Cancer… and Conducting

Cancer… and Conducting

Music has always been a huge part of my life, and I have derived enormous joy from listening to music. When our family immigrated to the US in 1951, I recall that one of our first “possessions” was a High Fidelity music system. I recall that it included a Pilot FM tuner, a Bogen amplifier, a set of 12” speakers, and a record turntable for 33 1/1 LP recordings. I also remember being ‘glued’ to this set whenever radio broadcasts of Toscanini or Bernstein took place.

While I began to play violin at age 7, the notion of conducting an orchestra has always been an active dream/fantasy that remained dormant.

Fast forward to my 70th birthday party: One of the wonderful gifts that my kids gave me, was a certificate which entitled me to get my first conducting lesson at the Aspen, Colorado Music School. I was thrilled! Four years ago I traveled to Colorado; however, things changed, and the lesson really never materialized.

Move forward in time some more to the present: I’ve been getting daily radiation treatments at a major medical facility. I rented a room close to this hospital, and receiving these treatments every day at 8 AM. I decided early-on that I ought to add some badly-needed content to each day by auditing two music classes at the university associated with the medical center. Yep… one of the classes is a freshman seminar in the Music department on…. CONDUCTING!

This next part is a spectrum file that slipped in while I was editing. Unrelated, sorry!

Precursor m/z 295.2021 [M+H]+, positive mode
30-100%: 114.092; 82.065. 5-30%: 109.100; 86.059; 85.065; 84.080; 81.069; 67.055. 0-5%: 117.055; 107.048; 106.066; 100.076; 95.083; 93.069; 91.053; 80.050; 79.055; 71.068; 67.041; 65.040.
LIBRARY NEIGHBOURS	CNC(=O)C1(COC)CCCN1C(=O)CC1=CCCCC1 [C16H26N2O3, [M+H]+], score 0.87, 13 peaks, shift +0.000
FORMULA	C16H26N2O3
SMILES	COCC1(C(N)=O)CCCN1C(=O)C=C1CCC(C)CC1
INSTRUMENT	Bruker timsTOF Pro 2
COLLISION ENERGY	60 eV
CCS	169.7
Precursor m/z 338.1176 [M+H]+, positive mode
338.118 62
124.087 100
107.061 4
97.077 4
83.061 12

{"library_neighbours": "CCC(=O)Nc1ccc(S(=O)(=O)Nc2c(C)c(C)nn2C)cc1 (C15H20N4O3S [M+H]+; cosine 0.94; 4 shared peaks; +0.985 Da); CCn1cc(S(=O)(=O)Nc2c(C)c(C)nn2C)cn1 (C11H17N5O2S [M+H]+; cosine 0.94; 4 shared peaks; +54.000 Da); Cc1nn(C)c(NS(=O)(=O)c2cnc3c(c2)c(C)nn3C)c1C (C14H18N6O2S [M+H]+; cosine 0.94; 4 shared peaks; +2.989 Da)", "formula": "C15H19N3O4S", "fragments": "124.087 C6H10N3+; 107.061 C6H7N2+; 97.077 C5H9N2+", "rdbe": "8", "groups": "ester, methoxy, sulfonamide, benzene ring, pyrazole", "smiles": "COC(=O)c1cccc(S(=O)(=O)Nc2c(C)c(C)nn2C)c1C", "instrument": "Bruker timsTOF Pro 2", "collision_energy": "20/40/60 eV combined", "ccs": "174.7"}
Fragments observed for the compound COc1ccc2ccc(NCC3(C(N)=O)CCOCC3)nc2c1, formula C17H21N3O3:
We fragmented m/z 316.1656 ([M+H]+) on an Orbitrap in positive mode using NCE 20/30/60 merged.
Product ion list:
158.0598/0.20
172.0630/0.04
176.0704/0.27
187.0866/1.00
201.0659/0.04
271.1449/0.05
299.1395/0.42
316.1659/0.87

The class assignment for last Thursday was to memorize the music for Beethoven’s Symphony #5, and to explore how various conductors handled the tricky beginning of the first movement. When we all came to class, our Professor asked for volunteers to show what each of us had learned. Of the 16 students, nobody raised her/his hand!

So… I raised my hand!!! I asked the Prof: “Who is going to play the piano transcription of the Symphony?” And he answered: “No need for that; we’re all going to SING IT!!!

Imagine the scene: Hank Zauderer, radiation patient, 74 year old music fanatic got to conduct 15 wide-eyed kids, who sang the various instrument parts of Beethoven’s Symphony #5! What a great moment of joy, and an opportunity for smiles and reflection on Life, Change, Music, and honoring my passion!

Here is Beethoven’s Symphony No. 5, 1st movement, conducted by Arturo Toscanini/NBC Symphony:



And here’s a conductor I admire greatly: the late Carlos Kleiber, leading Beethoven’s Symphony No.7, Op.92



Tags: Cancer, radiation, conducting, Beethoven, Toscanini, Kleiber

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